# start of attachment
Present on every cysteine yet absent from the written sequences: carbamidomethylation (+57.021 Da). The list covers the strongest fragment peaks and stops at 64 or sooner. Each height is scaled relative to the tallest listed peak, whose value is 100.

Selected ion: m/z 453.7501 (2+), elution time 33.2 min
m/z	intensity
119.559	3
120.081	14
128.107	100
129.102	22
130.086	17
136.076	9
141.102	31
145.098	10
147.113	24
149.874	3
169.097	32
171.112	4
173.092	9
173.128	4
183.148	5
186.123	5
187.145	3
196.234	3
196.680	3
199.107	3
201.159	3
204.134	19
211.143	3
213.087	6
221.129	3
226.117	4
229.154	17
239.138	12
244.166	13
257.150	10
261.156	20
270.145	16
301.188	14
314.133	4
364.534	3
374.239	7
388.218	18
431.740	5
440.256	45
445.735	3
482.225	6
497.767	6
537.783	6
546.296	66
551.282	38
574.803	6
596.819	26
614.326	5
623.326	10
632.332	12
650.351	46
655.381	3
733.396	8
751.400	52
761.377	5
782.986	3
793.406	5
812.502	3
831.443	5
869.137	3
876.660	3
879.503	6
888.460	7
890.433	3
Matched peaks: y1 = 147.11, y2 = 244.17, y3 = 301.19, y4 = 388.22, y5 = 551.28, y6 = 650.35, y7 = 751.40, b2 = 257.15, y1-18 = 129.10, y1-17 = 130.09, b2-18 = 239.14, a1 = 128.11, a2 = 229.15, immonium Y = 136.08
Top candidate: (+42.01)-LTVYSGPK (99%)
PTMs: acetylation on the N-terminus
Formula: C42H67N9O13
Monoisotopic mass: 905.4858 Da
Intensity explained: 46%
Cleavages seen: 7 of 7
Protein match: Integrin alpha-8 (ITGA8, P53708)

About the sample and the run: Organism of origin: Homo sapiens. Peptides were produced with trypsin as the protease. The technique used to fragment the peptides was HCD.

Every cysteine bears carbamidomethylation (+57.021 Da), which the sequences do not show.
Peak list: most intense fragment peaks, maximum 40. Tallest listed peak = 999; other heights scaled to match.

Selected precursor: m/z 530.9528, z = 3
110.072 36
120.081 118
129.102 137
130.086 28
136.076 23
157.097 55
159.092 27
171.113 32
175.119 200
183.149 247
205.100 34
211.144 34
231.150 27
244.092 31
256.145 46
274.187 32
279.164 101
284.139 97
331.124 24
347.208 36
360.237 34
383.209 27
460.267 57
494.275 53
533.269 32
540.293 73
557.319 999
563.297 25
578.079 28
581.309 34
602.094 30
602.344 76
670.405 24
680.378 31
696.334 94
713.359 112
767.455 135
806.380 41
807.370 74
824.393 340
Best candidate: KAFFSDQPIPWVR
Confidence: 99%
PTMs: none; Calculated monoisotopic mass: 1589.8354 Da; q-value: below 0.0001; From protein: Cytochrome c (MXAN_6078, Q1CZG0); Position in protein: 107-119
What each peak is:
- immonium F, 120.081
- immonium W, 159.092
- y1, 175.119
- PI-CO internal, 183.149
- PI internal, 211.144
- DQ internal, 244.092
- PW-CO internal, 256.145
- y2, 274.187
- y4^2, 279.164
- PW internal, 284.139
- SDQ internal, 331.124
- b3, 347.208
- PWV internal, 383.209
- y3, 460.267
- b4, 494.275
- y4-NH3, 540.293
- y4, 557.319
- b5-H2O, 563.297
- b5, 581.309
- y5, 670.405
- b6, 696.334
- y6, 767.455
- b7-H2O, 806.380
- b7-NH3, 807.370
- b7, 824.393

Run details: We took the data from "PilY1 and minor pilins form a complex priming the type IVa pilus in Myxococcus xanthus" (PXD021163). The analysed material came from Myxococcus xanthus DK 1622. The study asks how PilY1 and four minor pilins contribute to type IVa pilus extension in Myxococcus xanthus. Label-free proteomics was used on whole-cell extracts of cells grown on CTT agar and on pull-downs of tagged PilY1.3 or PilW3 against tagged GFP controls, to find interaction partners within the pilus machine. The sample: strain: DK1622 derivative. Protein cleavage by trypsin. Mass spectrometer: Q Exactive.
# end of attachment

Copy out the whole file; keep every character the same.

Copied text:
Present on every cysteine yet absent from the written sequences: carbamidomethylation (+57.021 Da). The list covers the strongest fragment peaks and stops at 64 or sooner. Each height is scaled relative to the tallest listed peak, whose value is 100.

Selected ion: m/z 453.7501 (2+), elution time 33.2 min
m/z	intensity
119.559	3
120.081	14
128.107	100
129.102	22
130.086	17
136.076	9
141.102	31
145.098	10
147.113	24
149.874	3
169.097	32
171.112	4
173.092	9
173.128	4
183.148	5
186.123	5
187.145	3
196.234	3
196.680	3
199.107	3
201.159	3
204.134	19
211.143	3
213.087	6
221.129	3
226.117	4
229.154	17
239.138	12
244.166	13
257.150	10
261.156	20
270.145	16
301.188	14
314.133	4
364.534	3
374.239	7
388.218	18
431.740	5
440.256	45
445.735	3
482.225	6
497.767	6
537.783	6
546.296	66
551.282	38
574.803	6
596.819	26
614.326	5
623.326	10
632.332	12
650.351	46
655.381	3
733.396	8
751.400	52
761.377	5
782.986	3
793.406	5
812.502	3
831.443	5
869.137	3
876.660	3
879.503	6
888.460	7
890.433	3
Matched peaks: y1 = 147.11, y2 = 244.17, y3 = 301.19, y4 = 388.22, y5 = 551.28, y6 = 650.35, y7 = 751.40, b2 = 257.15, y1-18 = 129.10, y1-17 = 130.09, b2-18 = 239.14, a1 = 128.11, a2 = 229.15, immonium Y = 136.08
Top candidate: (+42.01)-LTVYSGPK (99%)
PTMs: acetylation on the N-terminus
Formula: C42H67N9O13
Monoisotopic mass: 905.4858 Da
Intensity explained: 46%
Cleavages seen: 7 of 7
Protein match: Integrin alpha-8 (ITGA8, P53708)

About the sample and the run: Organism of origin: Homo sapiens. Peptides were produced with trypsin as the protease. The technique used to fragment the peptides was HCD.

Every cysteine bears carbamidomethylation (+57.021 Da), which the sequences do not show.
Peak list: most intense fragment peaks, maximum 40. Tallest listed peak = 999; other heights scaled to match.

Selected precursor: m/z 530.9528, z = 3
110.072 36
120.081 118
129.102 137
130.086 28
136.076 23
157.097 55
159.092 27
171.113 32
175.119 200
183.149 247
205.100 34
211.144 34
231.150 27
244.092 31
256.145 46
274.187 32
279.164 101
284.139 97
331.124 24
347.208 36
360.237 34
383.209 27
460.267 57
494.275 53
533.269 32
540.293 73
557.319 999
563.297 25
578.079 28
581.309 34
602.094 30
602.344 76
670.405 24
680.378 31
696.334 94
713.359 112
767.455 135
806.380 41
807.370 74
824.393 340
Best candidate: KAFFSDQPIPWVR
Confidence: 99%
PTMs: none; Calculated monoisotopic mass: 1589.8354 Da; q-value: below 0.0001; From protein: Cytochrome c (MXAN_6078, Q1CZG0); Position in protein: 107-119
What each peak is:
- immonium F, 120.081
- immonium W, 159.092
- y1, 175.119
- PI-CO internal, 183.149
- PI internal, 211.144
- DQ internal, 244.092
- PW-CO internal, 256.145
- y2, 274.187
- y4^2, 279.164
- PW internal, 284.139
- SDQ internal, 331.124
- b3, 347.208
- PWV internal, 383.209
- y3, 460.267
- b4, 494.275
- y4-NH3, 540.293
- y4, 557.319
- b5-H2O, 563.297
- b5, 581.309
- y5, 670.405
- b6, 696.334
- y6, 767.455
- b7-H2O, 806.380
- b7-NH3, 807.370
- b7, 824.393

Run details: We took the data from "PilY1 and minor pilins form a complex priming the type IVa pilus in Myxococcus xanthus" (PXD021163). The analysed material came from Myxococcus xanthus DK 1622. The study asks how PilY1 and four minor pilins contribute to type IVa pilus extension in Myxococcus xanthus. Label-free proteomics was used on whole-cell extracts of cells grown on CTT agar and on pull-downs of tagged PilY1.3 or PilW3 against tagged GFP controls, to find interaction partners within the pilus machine. The sample: strain: DK1622 derivative. Protein cleavage by trypsin. Mass spectrometer: Q Exactive.